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Thread: Advantage and running out.

      
  1. #11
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    Default Re: Advantage and running out.

    Quote Originally Posted by Ian_Cook View Post
    Technically, it probably has, but if you allow advantage to be over (having not said so) you are making a rod for your own back. The team that had advantage could rightly claim that they would have done something different if you had said advantage was over. They could lose a little bit of confidence in you.

    From a game management perspective, its best to just go with what you actually say, and keep what you were thinking to yourself.
    What about that time when you didn’t actually call 'Advantage over' but play had moved on?

  2. #12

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    Default Re: Advantage and running out.

    Quote Originally Posted by Decorily View Post
    What about that time when you didn’t actually call 'Advantage over' but play had moved on?
    You either have a cast iron habit of calling Advantage Over, or you don't.

    I'm pretty sure I bat close to 1000 on either calling AO or coming back for the decision.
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  3. #13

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    Default Re: Advantage and running out.

    Quote Originally Posted by SimonSmith View Post
    You either have a cast iron habit of calling Advantage Over, or you don't.

    I'm pretty sure I bat close to 1000 on either calling AO or coming back for the decision.
    If you call "advantage", then a moment later the attacking team scores a try - do you call AO?

    We used to have a stat called advantage conversion - this was the % of time you were able to call AO and it was viewed that the higher the better. So, of course, we always made a point a calling AO before awarding a try.
    I, for one, like Roman numerals

  4. #14
    Player or Coach ChrisR's Avatar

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    Default Re: Advantage and running out.

    Quote Originally Posted by crossref View Post
    So I think that

    1 - if yellow are on their own 5m line they are really unlikely to get an advantage better than a PK - so you prob shouldn't have bothered playing any.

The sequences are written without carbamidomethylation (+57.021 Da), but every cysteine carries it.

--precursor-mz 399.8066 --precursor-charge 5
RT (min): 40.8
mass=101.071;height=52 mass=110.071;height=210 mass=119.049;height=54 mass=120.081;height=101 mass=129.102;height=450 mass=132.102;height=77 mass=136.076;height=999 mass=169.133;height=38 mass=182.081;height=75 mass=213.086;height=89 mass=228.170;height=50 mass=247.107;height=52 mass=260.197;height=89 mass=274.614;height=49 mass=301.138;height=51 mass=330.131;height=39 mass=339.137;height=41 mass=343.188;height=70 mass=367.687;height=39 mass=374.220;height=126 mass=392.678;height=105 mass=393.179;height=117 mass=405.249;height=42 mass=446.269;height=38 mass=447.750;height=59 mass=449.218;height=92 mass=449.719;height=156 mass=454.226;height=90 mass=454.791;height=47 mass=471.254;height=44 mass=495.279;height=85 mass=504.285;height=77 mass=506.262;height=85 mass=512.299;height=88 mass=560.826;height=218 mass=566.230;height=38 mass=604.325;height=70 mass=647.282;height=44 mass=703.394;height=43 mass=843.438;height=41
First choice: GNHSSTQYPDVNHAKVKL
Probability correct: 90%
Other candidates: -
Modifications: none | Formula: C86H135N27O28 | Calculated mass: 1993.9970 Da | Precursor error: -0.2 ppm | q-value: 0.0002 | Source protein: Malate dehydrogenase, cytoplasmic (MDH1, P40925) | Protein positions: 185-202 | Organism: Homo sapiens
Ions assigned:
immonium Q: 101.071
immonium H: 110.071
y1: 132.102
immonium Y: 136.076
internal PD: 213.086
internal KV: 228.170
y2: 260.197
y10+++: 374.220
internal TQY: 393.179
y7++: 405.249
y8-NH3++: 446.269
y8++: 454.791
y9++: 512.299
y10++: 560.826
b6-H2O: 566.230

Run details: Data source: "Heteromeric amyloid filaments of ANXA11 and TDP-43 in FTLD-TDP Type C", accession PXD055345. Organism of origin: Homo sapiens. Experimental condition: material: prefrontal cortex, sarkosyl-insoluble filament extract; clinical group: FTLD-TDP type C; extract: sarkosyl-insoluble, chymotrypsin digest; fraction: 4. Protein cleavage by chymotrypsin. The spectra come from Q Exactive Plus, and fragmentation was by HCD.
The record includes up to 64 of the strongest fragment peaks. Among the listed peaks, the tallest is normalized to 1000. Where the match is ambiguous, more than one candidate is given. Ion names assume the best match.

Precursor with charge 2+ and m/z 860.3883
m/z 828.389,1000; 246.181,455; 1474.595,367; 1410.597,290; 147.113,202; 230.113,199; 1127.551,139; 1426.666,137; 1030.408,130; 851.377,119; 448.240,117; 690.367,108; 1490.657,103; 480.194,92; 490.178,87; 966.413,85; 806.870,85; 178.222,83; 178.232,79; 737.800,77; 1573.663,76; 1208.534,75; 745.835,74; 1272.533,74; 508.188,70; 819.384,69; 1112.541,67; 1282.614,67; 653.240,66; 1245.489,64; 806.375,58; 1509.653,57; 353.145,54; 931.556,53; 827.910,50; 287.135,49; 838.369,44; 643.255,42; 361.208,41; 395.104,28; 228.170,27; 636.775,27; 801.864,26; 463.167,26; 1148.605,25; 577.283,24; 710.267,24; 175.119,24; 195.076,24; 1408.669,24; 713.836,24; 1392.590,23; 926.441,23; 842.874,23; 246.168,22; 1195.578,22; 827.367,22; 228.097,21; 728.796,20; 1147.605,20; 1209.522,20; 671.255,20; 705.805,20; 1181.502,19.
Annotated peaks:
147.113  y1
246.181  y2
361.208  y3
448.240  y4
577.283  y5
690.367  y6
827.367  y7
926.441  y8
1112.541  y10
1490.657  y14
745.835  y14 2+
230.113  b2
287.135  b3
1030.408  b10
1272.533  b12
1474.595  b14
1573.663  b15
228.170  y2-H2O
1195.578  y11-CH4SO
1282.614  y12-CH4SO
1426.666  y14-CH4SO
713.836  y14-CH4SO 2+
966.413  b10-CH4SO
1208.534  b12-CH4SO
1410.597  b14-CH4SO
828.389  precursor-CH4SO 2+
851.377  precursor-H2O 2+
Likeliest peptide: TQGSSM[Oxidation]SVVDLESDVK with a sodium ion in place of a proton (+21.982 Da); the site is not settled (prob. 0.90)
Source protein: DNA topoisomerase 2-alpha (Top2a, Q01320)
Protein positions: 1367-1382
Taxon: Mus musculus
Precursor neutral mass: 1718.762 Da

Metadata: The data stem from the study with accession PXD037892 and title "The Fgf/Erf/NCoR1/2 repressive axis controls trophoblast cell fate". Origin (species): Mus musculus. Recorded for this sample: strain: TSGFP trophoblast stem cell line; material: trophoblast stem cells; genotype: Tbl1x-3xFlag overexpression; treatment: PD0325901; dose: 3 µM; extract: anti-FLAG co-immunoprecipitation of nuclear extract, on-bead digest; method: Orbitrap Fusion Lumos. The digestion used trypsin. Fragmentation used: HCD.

But given that you had .. what next

    2 - you hadn't called "Advantage Over" so when the ball went into touch advantage wasn't over.

    3 - you can't give Yellow an option, but it should be pretty clear that what they'd like is to have the PK, so they can kick for touch and have a yellow lineout

    So - no advatage, back to the PK
    The OP put them 5m from touch so if they kicked directly to touch to get the throw they wouldn't get much distance unless they had a skilled banana kicker. If they tap, pas and then kick they'd forfeit the throw. Therefore letting them run and gain some yards may be their best option. May be . . .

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    Default Re: Advantage and running out.

    Back in the day rugby was refereed by a gentleman sitting in a shooting stick in the half way line. The Law of Advantage enabled the non-offending Captain to request of the referee that they be given the Advantage to play on and see what transpired. I'm sure certain learned members of this Community can put time stamps on this.

    Put yourself in the shoes of the Captain. Would you consider the Advantage to be over? As you gain more experience then these decisions will get easier.

    From the sound of your description the play went cross field, but you haven't - unless I've misread - stated how far up the field the player was forced into touch.

    Penalty Advantages are - obviously - played for longer because we are looking for Tactical AND Territorial advantage to be gained. (For a scrum offence then the Advantage is normally over after a couple of passes.)

    IMHO The Advantage Law is the best one in the book; but the hardest to master. Play it with empathy and vision.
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    Default Re: Advantage and running out.

    Quote Originally Posted by beckett50 View Post
    Back in the day rugby was refereed by a gentleman sitting in a shooting stick in the half way line. The Law of Advantage enabled the non-offending Captain to request of the referee that they be given the Advantage to play on and see what transpired. I'm sure certain learned members of this Community can put time stamps on this.


    In 1871 there was no need for an advantage law because the captain had to appeal to the umpires for an infringement (as in cricket). This caused a 10 minute delay in the first International because the two umpires disagreed. In 1884 Scotland played Wales with one referee and no umpires. By 1885 the law required two umpires plus a referee whose job was to adjudicate if the umpires disagreed. By 1892 the law said one referee and two touch judges. The need to appeal was abolished in 1896.

    By 1908 there was an advantage law applied to a knock-on or throw forward. 1911: "The referee should not whistle when the non-offending side gains an advantage."
    He trudg’d along unknowing what he sought,
    And whistled as he went, for want of thought.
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    Default Re: Advantage and running out.

    [QUOTE=OB..;362246]

    In 1871 there was no need for an advantage law because the captain had to appeal to the umpires for an infringement (as in cricket).

    Which could now earn you a YC for dissent lol.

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